Lead(II) hydroxide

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Lead(II) hydroxide
Hydroxid olovnatý.PNG
IUPAC name
Lead(II) hydroxide
Other names
lead hydroxide
plumbous hydroxide
3D model (JSmol)
ECHA InfoCard 100.039.358
Molar mass 241.21 g/mol
Appearance white amorphous powder
Density 7.41 g/cm3 [2]
Melting point 135 °C (275 °F; 408 K) (decomposes)
0.0155 g/100 mL (20 °C)[3]
1.42 x 10−20
Solubility soluble in dilute acid and alkalis;
insoluble in acetone and acetic acid
Toxic T
R-phrases (outdated) R25
S-phrases (outdated) (S1/2) S20/21 S29/56 S45
NFPA 704
Flammability code 0: Will not burn. E.g., water Health code 2: Intense or continued but not chronic exposure could cause temporary incapacitation or possible residual injury. E.g., chloroform Reactivity code 0: Normally stable, even under fire exposure conditions, and is not reactive with water. E.g., liquid nitrogen Special hazards (white): no codeNFPA 704 four-colored diamond
Except where otherwise noted, data are given for materials in their standard state (at 25 °C [77 °F], 100 kPa).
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Infobox references

Lead(II) hydroxide, Pb(OH)2, is a hydroxide of lead, with lead in oxidation state +2. It is doubtful that such a simple compound exists.[4] Lead basic carbonate (PbCO3·2Pb(OH)2) or lead(II) oxide (PbO) is encountered in practice where lead hydroxide is expected. This has been a subject of considerable confusion in the past.


When an hydroxide is added to a solution of a lead(II) salt, a hydrated lead oxide PbO·xH2O (with x < 1) is obtained. Careful hydrolysis of lead(II) acetate solution yields a crystalline product with a formula 6PbO·2H2O = Pb6O4(OH)4.[5] This material is a cluster compound, consisting of an octahedron of Pb centers, each face of which is capped by an oxide or a hydroxide. The structure is reminiscent of the Mo6S8 subunit of the Chevrel phases.[6]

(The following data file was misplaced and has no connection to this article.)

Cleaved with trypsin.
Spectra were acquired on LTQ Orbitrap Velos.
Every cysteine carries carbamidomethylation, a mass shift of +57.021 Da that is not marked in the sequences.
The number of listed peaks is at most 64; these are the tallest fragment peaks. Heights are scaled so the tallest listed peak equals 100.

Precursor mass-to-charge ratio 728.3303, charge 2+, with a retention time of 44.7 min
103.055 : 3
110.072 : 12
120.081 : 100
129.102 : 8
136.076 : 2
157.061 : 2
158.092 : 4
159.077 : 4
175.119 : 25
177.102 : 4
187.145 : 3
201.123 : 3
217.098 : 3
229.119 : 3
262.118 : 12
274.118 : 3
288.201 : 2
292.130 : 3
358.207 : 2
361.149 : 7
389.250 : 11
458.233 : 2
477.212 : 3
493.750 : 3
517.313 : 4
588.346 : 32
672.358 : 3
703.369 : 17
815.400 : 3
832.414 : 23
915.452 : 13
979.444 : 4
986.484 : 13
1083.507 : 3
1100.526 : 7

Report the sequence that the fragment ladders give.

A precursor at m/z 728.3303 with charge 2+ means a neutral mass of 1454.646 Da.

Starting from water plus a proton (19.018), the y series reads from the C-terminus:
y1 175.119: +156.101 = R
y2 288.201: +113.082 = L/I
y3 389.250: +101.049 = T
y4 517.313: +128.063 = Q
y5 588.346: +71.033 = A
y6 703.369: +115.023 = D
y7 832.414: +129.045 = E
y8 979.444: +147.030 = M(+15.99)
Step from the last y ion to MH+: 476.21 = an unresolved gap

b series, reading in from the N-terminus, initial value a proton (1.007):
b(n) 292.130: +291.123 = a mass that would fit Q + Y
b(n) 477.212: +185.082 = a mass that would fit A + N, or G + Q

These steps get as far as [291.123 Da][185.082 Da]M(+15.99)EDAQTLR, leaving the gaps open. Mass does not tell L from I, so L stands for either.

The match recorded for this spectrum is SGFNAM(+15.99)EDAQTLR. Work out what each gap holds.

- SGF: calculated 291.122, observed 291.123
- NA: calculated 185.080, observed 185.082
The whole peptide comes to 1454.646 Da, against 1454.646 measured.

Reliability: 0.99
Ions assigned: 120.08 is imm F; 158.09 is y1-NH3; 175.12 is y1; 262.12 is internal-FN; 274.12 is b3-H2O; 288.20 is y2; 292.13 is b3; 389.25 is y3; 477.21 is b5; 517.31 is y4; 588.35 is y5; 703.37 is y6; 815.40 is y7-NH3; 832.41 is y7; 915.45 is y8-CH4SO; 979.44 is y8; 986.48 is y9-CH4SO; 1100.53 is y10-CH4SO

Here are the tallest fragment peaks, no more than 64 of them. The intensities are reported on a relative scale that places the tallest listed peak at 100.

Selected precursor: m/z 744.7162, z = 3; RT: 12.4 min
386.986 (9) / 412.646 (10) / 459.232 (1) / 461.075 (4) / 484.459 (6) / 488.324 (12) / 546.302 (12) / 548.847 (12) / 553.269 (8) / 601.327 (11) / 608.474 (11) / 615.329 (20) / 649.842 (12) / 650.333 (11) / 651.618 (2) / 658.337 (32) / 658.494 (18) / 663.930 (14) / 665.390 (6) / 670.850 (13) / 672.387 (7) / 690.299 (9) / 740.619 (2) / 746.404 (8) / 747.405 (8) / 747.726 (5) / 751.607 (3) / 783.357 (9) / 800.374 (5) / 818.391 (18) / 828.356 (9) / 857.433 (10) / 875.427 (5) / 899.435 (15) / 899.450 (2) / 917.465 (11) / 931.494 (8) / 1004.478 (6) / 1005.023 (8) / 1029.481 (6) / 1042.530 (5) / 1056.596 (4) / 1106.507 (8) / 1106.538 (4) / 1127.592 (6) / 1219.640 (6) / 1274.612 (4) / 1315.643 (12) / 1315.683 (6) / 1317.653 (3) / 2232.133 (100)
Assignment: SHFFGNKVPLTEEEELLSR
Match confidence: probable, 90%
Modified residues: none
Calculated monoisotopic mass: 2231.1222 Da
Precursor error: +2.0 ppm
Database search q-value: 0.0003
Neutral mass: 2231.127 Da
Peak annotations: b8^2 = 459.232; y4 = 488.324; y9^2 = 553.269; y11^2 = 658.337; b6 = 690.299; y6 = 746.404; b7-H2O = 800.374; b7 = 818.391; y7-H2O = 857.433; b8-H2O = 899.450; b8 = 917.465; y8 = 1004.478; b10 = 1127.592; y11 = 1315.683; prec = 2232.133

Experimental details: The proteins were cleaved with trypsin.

In solution, lead(II) hydroxide is a somewhat weak base, forming lead(II) ion, Pb2+, under weakly acidic conditions. This cation hydrolyzes and, under progressively increasing alkaline conditions, forms Pb(OH)+, Pb(OH)2(aqueous), Pb(OH)3, and other species, including several polynuclear species, e.g., Pb4(OH)44+, Pb3(OH)42+, Pb6O(OH)64+.[5]

Lead hydrate[edit]

The name Lead hydrate has sometimes been used in the past but it is unclear whether this refers to Pb(OH)2 or PbO·xH2O.[7][8]


  1. ^ http://www.commonchemistry.org/ChemicalDetail.aspx?ref=1319-46-6&terms=lead(II)+hydroxide
  2. ^ Pradyot Patnaik. Handbook of Inorganic Chemicals. McGraw-Hill, 2002, ISBN 0-07-049439-8
  3. ^ Handbook of Chemistry and Physics, 1st edition, 2000, CRC Press ISBN 0-8493-0740-6
  4. ^ G. Todd and E. Parry (1964). "Character of Lead Hydroxide and Basic Lead Carbonate". Nature. 202 (4930): 386–387. doi:10.1038/202386a0. 
  5. ^ a b Von Egon Wiberg, Nils Wiberg, Arnold Frederick Holleman, "Inorganic Chemistry", Academic Press, 2001 (Google books).
  6. ^ R. A. Howie; W. Moser (1968). "Structure of Tin(II) "Hydroxide" and Lead(II) "Hydroxide". Nature. 219: 372–373. doi:10.1038/219372a0. 
  7. ^ http://www.google.com/patents/US527830
  8. ^ http://www.google.com/patents/US496109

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